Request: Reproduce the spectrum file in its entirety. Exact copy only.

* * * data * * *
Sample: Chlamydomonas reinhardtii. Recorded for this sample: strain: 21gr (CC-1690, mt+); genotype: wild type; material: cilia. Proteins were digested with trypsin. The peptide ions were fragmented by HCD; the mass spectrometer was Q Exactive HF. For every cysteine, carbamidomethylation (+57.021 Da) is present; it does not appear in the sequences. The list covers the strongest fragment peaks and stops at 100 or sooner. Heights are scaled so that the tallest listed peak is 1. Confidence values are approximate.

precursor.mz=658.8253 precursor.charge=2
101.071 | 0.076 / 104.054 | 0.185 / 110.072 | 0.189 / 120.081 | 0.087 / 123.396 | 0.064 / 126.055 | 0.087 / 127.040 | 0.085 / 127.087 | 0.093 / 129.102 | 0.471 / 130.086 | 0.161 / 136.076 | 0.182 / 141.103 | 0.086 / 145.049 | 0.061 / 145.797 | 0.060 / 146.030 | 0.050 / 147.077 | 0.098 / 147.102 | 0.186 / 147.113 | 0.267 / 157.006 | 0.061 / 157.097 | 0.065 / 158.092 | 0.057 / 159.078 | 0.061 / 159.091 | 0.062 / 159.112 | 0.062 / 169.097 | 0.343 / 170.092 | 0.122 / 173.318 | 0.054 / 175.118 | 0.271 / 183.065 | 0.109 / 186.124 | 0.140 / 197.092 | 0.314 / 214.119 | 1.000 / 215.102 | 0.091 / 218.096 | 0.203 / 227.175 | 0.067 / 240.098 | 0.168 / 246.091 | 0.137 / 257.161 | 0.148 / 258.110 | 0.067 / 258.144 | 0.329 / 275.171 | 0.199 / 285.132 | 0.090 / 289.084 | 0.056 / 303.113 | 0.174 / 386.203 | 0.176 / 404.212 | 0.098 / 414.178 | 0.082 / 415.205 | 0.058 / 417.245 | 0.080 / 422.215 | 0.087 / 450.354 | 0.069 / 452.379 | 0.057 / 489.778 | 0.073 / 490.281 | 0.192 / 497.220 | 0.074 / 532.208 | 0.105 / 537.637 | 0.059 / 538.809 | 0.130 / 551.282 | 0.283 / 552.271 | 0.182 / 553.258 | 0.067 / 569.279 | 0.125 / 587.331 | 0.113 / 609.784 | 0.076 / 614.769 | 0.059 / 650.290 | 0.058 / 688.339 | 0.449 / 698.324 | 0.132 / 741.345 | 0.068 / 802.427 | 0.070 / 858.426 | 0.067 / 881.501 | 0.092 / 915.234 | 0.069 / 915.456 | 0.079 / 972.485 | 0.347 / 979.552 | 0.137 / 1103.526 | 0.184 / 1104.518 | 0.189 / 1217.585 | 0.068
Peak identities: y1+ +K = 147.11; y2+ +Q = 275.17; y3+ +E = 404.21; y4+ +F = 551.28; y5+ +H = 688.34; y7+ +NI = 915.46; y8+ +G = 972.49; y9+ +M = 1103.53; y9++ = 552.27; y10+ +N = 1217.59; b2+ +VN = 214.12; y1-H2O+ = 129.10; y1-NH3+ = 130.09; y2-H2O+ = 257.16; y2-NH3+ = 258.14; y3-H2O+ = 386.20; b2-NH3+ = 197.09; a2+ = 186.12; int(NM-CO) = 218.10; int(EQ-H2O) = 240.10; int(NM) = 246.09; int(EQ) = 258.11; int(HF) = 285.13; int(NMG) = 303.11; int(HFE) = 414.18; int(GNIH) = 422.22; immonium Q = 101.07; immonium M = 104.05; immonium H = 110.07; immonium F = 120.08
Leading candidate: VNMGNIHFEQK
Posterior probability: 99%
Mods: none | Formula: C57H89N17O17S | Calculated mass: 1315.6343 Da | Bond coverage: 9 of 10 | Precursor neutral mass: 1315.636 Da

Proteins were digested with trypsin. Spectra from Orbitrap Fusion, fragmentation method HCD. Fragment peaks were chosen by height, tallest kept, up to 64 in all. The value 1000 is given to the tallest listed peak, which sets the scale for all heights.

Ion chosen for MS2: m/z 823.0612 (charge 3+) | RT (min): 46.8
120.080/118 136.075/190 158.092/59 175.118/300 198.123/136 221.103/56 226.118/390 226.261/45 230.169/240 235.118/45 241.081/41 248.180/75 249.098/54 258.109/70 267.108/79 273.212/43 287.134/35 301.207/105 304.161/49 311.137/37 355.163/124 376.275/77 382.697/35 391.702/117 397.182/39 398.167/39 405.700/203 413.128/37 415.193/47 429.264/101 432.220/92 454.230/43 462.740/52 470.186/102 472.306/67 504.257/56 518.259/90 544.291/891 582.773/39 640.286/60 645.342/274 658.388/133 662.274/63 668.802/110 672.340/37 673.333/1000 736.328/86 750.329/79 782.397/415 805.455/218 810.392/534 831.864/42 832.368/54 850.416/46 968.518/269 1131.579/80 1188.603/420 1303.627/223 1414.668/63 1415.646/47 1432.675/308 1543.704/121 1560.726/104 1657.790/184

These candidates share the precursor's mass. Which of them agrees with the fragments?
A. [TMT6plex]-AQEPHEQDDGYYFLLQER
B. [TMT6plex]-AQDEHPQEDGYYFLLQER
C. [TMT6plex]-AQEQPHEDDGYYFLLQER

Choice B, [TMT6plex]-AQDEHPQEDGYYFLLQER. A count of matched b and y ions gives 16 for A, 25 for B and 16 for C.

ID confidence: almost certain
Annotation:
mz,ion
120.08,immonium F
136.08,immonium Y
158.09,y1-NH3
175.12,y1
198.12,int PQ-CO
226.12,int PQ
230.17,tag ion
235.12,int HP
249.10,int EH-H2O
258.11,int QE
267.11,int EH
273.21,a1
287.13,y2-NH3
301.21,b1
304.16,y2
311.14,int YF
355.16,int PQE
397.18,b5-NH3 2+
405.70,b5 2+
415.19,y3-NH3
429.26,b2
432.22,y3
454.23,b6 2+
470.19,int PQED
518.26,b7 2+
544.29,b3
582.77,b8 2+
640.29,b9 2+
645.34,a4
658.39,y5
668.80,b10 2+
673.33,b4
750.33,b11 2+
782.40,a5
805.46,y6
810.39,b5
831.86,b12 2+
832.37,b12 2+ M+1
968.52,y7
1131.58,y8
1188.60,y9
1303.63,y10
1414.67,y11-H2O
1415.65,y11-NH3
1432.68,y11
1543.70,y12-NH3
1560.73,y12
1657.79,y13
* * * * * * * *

Sample: Chlamydomonas reinhardtii. Recorded for this sample: strain: 21gr (CC-1690, mt+); genotype: wild type; material: cilia. Proteins were digested with trypsin. The peptide ions were fragmented by HCD; the mass spectrometer was Q Exactive HF. For every cysteine, carbamidomethylation (+57.021 Da) is present; it does not appear in the sequences. The list covers the strongest fragment peaks and stops at 100 or sooner. Heights are scaled so that the tallest listed peak is 1. Confidence values are approximate.

precursor.mz=658.8253 precursor.charge=2
101.071 | 0.076 / 104.054 | 0.185 / 110.072 | 0.189 / 120.081 | 0.087 / 123.396 | 0.064 / 126.055 | 0.087 / 127.040 | 0.085 / 127.087 | 0.093 / 129.102 | 0.471 / 130.086 | 0.161 / 136.076 | 0.182 / 141.103 | 0.086 / 145.049 | 0.061 / 145.797 | 0.060 / 146.030 | 0.050 / 147.077 | 0.098 / 147.102 | 0.186 / 147.113 | 0.267 / 157.006 | 0.061 / 157.097 | 0.065 / 158.092 | 0.057 / 159.078 | 0.061 / 159.091 | 0.062 / 159.112 | 0.062 / 169.097 | 0.343 / 170.092 | 0.122 / 173.318 | 0.054 / 175.118 | 0.271 / 183.065 | 0.109 / 186.124 | 0.140 / 197.092 | 0.314 / 214.119 | 1.000 / 215.102 | 0.091 / 218.096 | 0.203 / 227.175 | 0.067 / 240.098 | 0.168 / 246.091 | 0.137 / 257.161 | 0.148 / 258.110 | 0.067 / 258.144 | 0.329 / 275.171 | 0.199 / 285.132 | 0.090 / 289.084 | 0.056 / 303.113 | 0.174 / 386.203 | 0.176 / 404.212 | 0.098 / 414.178 | 0.082 / 415.205 | 0.058 / 417.245 | 0.080 / 422.215 | 0.087 / 450.354 | 0.069 / 452.379 | 0.057 / 489.778 | 0.073 / 490.281 | 0.192 / 497.220 | 0.074 / 532.208 | 0.105 / 537.637 | 0.059 / 538.809 | 0.130 / 551.282 | 0.283 / 552.271 | 0.182 / 553.258 | 0.067 / 569.279 | 0.125 / 587.331 | 0.113 / 609.784 | 0.076 / 614.769 | 0.059 / 650.290 | 0.058 / 688.339 | 0.449 / 698.324 | 0.132 / 741.345 | 0.068 / 802.427 | 0.070 / 858.426 | 0.067 / 881.501 | 0.092 / 915.234 | 0.069 / 915.456 | 0.079 / 972.485 | 0.347 / 979.552 | 0.137 / 1103.526 | 0.184 / 1104.518 | 0.189 / 1217.585 | 0.068
Peak identities: y1+ +K = 147.11; y2+ +Q = 275.17; y3+ +E = 404.21; y4+ +F = 551.28; y5+ +H = 688.34; y7+ +NI = 915.46; y8+ +G = 972.49; y9+ +M = 1103.53; y9++ = 552.27; y10+ +N = 1217.59; b2+ +VN = 214.12; y1-H2O+ = 129.10; y1-NH3+ = 130.09; y2-H2O+ = 257.16; y2-NH3+ = 258.14; y3-H2O+ = 386.20; b2-NH3+ = 197.09; a2+ = 186.12; int(NM-CO) = 218.10; int(EQ-H2O) = 240.10; int(NM) = 246.09; int(EQ) = 258.11; int(HF) = 285.13; int(NMG) = 303.11; int(HFE) = 414.18; int(GNIH) = 422.22; immonium Q = 101.07; immonium M = 104.05; immonium H = 110.07; immonium F = 120.08
Leading candidate: VNMGNIHFEQK
Posterior probability: 99%
Mods: none | Formula: C57H89N17O17S | Calculated mass: 1315.6343 Da | Bond coverage: 9 of 10 | Precursor neutral mass: 1315.636 Da

Proteins were digested with trypsin. Spectra from Orbitrap Fusion, fragmentation method HCD. Fragment peaks were chosen by height, tallest kept, up to 64 in all. The value 1000 is given to the tallest listed peak, which sets the scale for all heights.

Ion chosen for MS2: m/z 823.0612 (charge 3+) | RT (min): 46.8
120.080/118 136.075/190 158.092/59 175.118/300 198.123/136 221.103/56 226.118/390 226.261/45 230.169/240 235.118/45 241.081/41 248.180/75 249.098/54 258.109/70 267.108/79 273.212/43 287.134/35 301.207/105 304.161/49 311.137/37 355.163/124 376.275/77 382.697/35 391.702/117 397.182/39 398.167/39 405.700/203 413.128/37 415.193/47 429.264/101 432.220/92 454.230/43 462.740/52 470.186/102 472.306/67 504.257/56 518.259/90 544.291/891 582.773/39 640.286/60 645.342/274 658.388/133 662.274/63 668.802/110 672.340/37 673.333/1000 736.328/86 750.329/79 782.397/415 805.455/218 810.392/534 831.864/42 832.368/54 850.416/46 968.518/269 1131.579/80 1188.603/420 1303.627/223 1414.668/63 1415.646/47 1432.675/308 1543.704/121 1560.726/104 1657.790/184

These candidates share the precursor's mass. Which of them agrees with the fragments?
A. [TMT6plex]-AQEPHEQDDGYYFLLQER
B. [TMT6plex]-AQDEHPQEDGYYFLLQER
C. [TMT6plex]-AQEQPHEDDGYYFLLQER

Choice B, [TMT6plex]-AQDEHPQEDGYYFLLQER. A count of matched b and y ions gives 16 for A, 25 for B and 16 for C.

ID confidence: almost certain
Annotation:
mz,ion
120.08,immonium F
136.08,immonium Y
158.09,y1-NH3
175.12,y1
198.12,int PQ-CO
226.12,int PQ
230.17,tag ion
235.12,int HP
249.10,int EH-H2O
258.11,int QE
267.11,int EH
273.21,a1
287.13,y2-NH3
301.21,b1
304.16,y2
311.14,int YF
355.16,int PQE
397.18,b5-NH3 2+
405.70,b5 2+
415.19,y3-NH3
429.26,b2
432.22,y3
454.23,b6 2+
470.19,int PQED
518.26,b7 2+
544.29,b3
582.77,b8 2+
640.29,b9 2+
645.34,a4
658.39,y5
668.80,b10 2+
673.33,b4
750.33,b11 2+
782.40,a5
805.46,y6
810.39,b5
831.86,b12 2+
832.37,b12 2+ M+1
968.52,y7
1131.58,y8
1188.60,y9
1303.63,y10
1414.67,y11-H2O
1415.65,y11-NH3
1432.68,y11
1543.70,y12-NH3
1560.73,y12
1657.79,y13